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Learning environments in change: Looking for the dissolving boundaries of higher education?
In the end of the 1970's the expansion of the Swedish higher education (HE) sector was concluded. A row of professional programmes like engineering, teaching and nursing, were made part of HE. In the 1990's the volume rapidly increased, and almost each region built its own university college. "Academisation" was the word of the day, making practical programmes more theoretical. And though the number of students studying at a distance slowly increased, the learning environments in the campuses were quite untouched.
However, under the surface larger changes were invisibly taking place. One was the shift, rudely expressed, from perceiving teaching as the fundamental process in education, to almost replacing it with learning (for good and for bad). This was most vividly expressed by the shift to a learning-based curricular system in 2007, in alignment with the Bologna Process. The other, and larger one, was the changing preconditions for learning in all of our lives, based in the electronic revolution, also affecting learning environments in HE. But in what ways?
This presentation is based on my chapter in the SUHF-report (2017) "Framtidens lärandemiljöer", and aims to discuss what may happen both within HE-campuses and to their boundaries, when learning through digital media expands and includes the possibility to integrate theory with practical experiences and tutoring at a distance.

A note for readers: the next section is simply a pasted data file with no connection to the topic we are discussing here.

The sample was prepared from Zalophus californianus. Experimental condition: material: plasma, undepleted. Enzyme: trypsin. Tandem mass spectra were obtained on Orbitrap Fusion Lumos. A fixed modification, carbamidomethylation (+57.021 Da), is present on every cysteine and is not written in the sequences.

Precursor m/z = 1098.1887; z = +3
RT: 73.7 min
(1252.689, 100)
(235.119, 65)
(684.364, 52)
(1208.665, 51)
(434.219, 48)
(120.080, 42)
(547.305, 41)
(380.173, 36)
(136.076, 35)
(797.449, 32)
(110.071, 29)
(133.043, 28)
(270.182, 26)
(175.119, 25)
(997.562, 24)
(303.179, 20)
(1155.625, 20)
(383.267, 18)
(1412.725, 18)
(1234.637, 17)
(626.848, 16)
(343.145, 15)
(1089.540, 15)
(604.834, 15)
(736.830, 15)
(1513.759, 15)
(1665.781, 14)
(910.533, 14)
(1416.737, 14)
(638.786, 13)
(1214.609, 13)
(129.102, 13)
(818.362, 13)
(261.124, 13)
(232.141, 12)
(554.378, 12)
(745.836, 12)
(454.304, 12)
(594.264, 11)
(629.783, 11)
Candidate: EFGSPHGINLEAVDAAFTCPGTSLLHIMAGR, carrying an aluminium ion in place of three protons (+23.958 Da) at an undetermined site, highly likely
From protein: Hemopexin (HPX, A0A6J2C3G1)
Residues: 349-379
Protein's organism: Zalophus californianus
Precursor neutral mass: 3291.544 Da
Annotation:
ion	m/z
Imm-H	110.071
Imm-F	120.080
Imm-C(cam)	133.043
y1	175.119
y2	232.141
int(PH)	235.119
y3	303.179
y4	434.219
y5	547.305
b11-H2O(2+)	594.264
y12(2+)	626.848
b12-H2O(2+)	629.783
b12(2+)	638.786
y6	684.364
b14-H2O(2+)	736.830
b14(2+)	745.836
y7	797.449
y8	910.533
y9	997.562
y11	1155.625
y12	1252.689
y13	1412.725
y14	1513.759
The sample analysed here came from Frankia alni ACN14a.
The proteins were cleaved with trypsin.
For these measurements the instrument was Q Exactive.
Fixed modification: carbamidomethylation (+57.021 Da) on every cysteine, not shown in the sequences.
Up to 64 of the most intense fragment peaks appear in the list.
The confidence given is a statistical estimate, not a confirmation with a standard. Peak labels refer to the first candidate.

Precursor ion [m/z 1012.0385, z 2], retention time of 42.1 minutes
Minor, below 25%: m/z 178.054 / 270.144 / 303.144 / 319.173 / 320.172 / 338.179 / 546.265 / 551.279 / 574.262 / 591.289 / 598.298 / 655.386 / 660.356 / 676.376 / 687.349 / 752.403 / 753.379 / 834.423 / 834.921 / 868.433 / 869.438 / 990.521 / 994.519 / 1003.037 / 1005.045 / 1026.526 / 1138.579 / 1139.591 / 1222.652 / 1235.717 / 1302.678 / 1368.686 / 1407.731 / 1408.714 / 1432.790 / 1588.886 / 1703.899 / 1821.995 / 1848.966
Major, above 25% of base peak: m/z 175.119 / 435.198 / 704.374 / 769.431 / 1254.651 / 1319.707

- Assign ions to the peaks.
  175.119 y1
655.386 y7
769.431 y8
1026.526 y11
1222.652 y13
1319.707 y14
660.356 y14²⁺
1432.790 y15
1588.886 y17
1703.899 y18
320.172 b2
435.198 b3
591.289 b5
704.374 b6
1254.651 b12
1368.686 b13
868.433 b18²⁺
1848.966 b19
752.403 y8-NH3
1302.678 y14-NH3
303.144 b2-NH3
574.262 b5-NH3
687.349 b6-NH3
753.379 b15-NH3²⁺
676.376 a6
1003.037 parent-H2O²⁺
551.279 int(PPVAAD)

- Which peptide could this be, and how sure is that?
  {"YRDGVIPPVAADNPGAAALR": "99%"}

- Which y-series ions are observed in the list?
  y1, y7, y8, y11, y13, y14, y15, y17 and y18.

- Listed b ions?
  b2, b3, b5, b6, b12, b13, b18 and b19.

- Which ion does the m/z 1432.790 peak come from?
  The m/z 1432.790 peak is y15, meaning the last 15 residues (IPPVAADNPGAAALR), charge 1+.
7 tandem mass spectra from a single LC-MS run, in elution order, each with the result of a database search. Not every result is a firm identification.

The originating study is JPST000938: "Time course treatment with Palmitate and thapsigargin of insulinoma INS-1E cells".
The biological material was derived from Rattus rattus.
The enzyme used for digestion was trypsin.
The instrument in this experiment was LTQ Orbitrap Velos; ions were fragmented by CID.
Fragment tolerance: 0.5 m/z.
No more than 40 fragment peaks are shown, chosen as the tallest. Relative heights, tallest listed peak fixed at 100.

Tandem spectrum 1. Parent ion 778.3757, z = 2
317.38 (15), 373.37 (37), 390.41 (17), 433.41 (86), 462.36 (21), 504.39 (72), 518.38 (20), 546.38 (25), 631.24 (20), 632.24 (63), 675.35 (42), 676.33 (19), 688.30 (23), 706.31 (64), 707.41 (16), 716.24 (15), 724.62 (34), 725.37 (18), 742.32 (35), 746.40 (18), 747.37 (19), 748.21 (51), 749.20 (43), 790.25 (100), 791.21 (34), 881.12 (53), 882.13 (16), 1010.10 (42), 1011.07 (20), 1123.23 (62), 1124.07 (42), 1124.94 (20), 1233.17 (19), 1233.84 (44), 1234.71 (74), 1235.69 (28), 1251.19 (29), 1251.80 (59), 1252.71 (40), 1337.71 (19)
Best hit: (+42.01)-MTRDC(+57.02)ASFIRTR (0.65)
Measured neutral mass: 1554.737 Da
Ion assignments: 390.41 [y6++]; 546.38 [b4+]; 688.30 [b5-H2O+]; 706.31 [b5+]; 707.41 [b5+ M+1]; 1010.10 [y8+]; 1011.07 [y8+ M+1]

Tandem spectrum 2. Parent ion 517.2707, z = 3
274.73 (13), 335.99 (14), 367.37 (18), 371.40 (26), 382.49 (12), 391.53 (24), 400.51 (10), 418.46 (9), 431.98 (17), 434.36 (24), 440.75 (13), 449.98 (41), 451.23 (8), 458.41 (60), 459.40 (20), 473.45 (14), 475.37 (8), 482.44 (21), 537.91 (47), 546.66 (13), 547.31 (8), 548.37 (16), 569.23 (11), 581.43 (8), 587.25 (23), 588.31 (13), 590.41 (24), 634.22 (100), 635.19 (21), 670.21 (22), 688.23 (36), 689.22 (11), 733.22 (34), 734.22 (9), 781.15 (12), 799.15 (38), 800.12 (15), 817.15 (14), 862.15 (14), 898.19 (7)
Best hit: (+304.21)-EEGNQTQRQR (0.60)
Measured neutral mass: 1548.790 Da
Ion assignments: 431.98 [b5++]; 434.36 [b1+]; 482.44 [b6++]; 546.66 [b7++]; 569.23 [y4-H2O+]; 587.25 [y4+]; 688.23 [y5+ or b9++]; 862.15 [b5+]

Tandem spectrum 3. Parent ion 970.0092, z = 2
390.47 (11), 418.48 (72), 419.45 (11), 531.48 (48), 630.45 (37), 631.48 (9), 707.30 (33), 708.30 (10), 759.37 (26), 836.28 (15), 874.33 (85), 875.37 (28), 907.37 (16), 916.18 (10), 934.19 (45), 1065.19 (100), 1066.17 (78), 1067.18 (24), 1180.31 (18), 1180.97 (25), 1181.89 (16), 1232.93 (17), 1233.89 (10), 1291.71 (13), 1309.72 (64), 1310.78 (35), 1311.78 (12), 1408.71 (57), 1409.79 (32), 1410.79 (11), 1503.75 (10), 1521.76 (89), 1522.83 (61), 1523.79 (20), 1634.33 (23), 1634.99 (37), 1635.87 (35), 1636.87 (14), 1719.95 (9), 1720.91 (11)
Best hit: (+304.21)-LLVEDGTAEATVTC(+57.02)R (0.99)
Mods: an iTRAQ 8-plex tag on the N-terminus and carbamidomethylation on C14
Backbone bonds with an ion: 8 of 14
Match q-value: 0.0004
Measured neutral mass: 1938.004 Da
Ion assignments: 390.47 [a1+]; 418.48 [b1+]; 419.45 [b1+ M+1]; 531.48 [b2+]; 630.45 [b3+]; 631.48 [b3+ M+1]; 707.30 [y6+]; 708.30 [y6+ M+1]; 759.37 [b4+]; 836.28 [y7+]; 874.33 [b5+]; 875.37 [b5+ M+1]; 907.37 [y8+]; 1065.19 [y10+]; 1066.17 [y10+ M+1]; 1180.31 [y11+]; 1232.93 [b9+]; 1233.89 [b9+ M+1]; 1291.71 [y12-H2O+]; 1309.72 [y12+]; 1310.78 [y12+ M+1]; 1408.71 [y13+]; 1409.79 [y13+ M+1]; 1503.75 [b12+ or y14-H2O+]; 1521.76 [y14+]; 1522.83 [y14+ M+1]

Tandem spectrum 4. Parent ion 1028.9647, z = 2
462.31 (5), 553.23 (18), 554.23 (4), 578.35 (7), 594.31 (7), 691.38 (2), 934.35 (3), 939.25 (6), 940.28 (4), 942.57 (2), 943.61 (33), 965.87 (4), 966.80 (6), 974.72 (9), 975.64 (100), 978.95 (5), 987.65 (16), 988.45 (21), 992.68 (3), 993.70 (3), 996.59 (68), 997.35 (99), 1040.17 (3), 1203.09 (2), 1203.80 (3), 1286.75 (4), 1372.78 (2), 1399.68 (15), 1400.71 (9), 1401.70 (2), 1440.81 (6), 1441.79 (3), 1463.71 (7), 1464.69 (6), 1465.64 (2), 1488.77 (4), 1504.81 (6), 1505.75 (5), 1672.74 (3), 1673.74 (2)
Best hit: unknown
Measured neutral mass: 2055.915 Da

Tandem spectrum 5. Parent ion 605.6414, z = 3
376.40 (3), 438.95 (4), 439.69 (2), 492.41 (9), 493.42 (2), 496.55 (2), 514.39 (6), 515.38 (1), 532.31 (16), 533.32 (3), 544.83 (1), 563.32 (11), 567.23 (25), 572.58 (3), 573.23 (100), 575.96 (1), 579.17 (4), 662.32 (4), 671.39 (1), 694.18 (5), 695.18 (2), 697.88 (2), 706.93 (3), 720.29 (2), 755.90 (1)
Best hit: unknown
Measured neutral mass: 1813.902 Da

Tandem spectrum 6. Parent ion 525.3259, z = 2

Professor Stephen Billett, Griffith University, Australia
Work-integrated education: Contributions to learning and innovation
Contemporary workers are required to be occupationally adept, workplace competent and innovative. These requirements are in response to transformations in occupational practices, technologies, ways of working, the demand for occupations, and the products being manufactured and services being provided.
They extend the orthodox role of tertiary education from preparing graduates for an occupational practice to possessing workplace-specific competencies (i.e. being 'job ready') and abilities to innovate in, through and for work (i.e. being adaptable). Conceptually and practically, there is an interdependence between learning and innovation. Innovating occurs through a process of learning to know, do or value something in a different way: to generate a novel response or adapt to new circumstances. Implementing an innovation generated elsewhere also requires learning associated with adapting it to a specific workplace.
This suggests that work-integrated education needs to find ways of preparing graduates with adaptable occupational capacities, abilities to be innovation and effective worklife learners. This presentation discusses the close alignment between these emerging challenges for tertiary education and how work-integrated education can be organised and enacted to promote both student learning and innovative capacities. This comprise a long-standing goal for education per se. That is, focusing the goals for tertiary education on adaptive practices – that is applying what individuals have learnt to know, do and value to different circumstances.
All of this requires a consideration of how learning progresses through these activities, identifying curriculum and pedagogic practices that support the development of those practices in both educational programs and workplace experiences, and promoting students' personal epistemologies to have a strong emphasis on adaptive capacities.